provide the unit leading to exaltation. All other systems of government rest on that first organization.

9. The Archetype Preparation: Adam and Eve are instructed in their mission, washed, anointed, and clothed in holy garments, and they are sent into the world where they are told they will receive further instruction.

Why Didn’t God Just Put Adam and Eve in the Mortal Sphere?

God did not, and perhaps could not, create a sphere of death, sin, and corruption. Such a state was contrary to his nature, which his words “I forbid it” may indicate.

“Had he created such a sphere “then death, sin, and all the circumstances of mortality would be God’s doing, and would be eternal and permanent in their nature.”[iv]

God would not place two children whom he had sired in a state of purity into a sphere of corruption. They must choose to go forward with the plan then the decision was their choice; they could not condemn God for it when the going got rough.

Adam and Eve were capable, required, and privileged to perform the work. Therefore, Alma said, they “brought upon themselves” the fall. (Alma 42:12) The power to bring death was a great power.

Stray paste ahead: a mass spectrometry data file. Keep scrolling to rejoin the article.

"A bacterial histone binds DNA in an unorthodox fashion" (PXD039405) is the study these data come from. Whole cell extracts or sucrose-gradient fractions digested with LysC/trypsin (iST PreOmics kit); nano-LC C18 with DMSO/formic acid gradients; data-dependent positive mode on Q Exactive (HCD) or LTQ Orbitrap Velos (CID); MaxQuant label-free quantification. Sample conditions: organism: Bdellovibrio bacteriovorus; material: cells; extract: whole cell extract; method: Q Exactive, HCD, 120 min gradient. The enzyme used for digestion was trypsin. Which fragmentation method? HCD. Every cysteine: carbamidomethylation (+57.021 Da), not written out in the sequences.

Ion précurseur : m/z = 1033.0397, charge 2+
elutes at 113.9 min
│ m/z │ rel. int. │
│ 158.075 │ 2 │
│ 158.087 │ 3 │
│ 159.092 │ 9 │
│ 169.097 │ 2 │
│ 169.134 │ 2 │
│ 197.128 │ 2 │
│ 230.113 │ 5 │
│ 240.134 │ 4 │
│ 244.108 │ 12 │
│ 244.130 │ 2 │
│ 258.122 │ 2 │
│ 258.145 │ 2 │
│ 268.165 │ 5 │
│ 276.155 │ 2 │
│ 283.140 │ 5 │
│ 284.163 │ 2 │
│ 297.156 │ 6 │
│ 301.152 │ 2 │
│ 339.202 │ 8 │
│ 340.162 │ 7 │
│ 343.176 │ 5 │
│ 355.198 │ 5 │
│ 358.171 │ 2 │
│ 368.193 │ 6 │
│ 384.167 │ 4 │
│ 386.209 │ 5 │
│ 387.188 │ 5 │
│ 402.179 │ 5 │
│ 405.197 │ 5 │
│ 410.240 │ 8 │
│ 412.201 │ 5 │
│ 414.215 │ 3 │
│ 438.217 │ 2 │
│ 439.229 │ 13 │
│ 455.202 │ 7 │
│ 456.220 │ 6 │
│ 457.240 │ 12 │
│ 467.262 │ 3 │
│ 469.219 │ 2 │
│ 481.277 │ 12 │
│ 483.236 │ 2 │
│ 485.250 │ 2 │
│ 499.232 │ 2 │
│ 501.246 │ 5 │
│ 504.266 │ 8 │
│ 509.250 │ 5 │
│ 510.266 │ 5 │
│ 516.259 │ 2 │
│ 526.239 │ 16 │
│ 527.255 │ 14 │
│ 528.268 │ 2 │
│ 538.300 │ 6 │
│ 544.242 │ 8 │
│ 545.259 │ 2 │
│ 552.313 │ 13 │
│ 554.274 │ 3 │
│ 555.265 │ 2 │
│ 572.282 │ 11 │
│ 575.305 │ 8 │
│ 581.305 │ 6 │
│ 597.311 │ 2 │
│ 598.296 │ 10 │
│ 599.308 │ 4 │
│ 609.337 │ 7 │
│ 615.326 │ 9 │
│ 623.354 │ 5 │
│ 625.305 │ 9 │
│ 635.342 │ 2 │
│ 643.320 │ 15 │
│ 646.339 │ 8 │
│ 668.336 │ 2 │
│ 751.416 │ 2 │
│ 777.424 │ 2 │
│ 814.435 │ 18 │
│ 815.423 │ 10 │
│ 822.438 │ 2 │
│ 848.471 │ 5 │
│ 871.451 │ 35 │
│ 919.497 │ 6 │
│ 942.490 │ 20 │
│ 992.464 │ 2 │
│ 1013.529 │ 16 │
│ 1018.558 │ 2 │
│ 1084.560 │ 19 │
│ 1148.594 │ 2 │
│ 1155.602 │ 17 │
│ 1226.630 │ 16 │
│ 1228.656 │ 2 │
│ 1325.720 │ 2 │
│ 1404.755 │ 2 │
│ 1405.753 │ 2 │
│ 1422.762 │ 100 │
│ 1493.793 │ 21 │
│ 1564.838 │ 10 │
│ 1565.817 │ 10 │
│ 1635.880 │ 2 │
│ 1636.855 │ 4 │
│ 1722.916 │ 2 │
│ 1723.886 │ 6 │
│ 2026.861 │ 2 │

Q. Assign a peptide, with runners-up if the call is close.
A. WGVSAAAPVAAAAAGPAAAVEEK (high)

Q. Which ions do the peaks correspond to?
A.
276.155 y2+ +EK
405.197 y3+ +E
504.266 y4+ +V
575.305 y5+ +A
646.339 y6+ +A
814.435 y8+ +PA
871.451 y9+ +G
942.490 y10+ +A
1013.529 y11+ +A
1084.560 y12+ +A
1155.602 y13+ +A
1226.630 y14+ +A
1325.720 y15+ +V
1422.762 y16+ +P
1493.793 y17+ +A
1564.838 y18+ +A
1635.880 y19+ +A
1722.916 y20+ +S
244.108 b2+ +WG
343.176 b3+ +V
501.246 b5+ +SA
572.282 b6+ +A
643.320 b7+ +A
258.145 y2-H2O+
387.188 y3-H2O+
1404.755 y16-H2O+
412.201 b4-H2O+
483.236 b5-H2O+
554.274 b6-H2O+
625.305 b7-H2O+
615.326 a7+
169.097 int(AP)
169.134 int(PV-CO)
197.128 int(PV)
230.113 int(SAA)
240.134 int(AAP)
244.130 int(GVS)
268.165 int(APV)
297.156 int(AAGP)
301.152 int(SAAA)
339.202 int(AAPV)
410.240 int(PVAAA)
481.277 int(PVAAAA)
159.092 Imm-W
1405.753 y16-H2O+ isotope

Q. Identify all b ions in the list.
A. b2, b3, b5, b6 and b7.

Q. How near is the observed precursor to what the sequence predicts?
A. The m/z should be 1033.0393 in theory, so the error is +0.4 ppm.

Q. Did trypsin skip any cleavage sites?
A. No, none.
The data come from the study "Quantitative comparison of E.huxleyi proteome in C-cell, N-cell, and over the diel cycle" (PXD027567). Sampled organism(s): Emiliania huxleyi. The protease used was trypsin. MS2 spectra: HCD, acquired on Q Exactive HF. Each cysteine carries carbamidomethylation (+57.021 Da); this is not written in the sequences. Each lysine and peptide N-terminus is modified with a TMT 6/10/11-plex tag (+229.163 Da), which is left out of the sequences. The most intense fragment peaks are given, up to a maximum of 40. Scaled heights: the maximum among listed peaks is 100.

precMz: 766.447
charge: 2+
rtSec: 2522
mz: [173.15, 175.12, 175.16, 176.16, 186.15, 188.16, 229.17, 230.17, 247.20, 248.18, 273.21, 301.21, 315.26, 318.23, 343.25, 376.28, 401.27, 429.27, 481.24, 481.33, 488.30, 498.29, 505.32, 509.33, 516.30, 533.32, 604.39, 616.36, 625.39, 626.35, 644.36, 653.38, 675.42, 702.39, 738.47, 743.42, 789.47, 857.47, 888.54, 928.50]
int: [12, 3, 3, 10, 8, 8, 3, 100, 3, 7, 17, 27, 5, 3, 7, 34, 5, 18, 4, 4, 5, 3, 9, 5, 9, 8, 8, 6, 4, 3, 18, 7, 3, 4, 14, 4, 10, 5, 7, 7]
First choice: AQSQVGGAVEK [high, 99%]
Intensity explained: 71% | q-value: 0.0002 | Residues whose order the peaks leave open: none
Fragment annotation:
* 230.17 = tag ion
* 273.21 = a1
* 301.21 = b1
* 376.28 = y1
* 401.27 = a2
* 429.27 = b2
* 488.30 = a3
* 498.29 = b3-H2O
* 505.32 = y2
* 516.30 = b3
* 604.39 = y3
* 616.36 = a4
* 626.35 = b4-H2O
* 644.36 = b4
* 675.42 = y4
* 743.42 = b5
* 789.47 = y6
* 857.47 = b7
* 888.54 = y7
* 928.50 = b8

Exercising Faith to Partake was a Process

By faith, Adam dwelling in the peace and serenity of Eden chose to fall that man might be; and this he did knowing that such a course opened the door to immortality and eternal life. “Faith is not only the principle of action, but of power also, in all intelligent beings whether in heaven or on earth…[and] without faith there is no power and without power there could be no creation nor existence.” [v]

Reasoning Process in the Fall

The Quandary

Adam and Eve must grapple with many things: the need to have children, the need to experience good and evil, to work and to grow, the need to gain a body that would die in order to receive resurrection, whether they could receive continued revelation and direction from God in the moral sphere or whether they would be cut off entirely, whether there would be a payment for sin and a reparation for death, whether there would be a return to the full presence of the Father, whether they could achieve the exaltation they desired.  Eve, we know, carried with her the desire to have children. There was surely the whispering of her foreordination in her heart that President Joseph F. Smith called the “memory of the soul.”[vi] (The Life Before, p. 174)

Conditions in the Garden were Instructive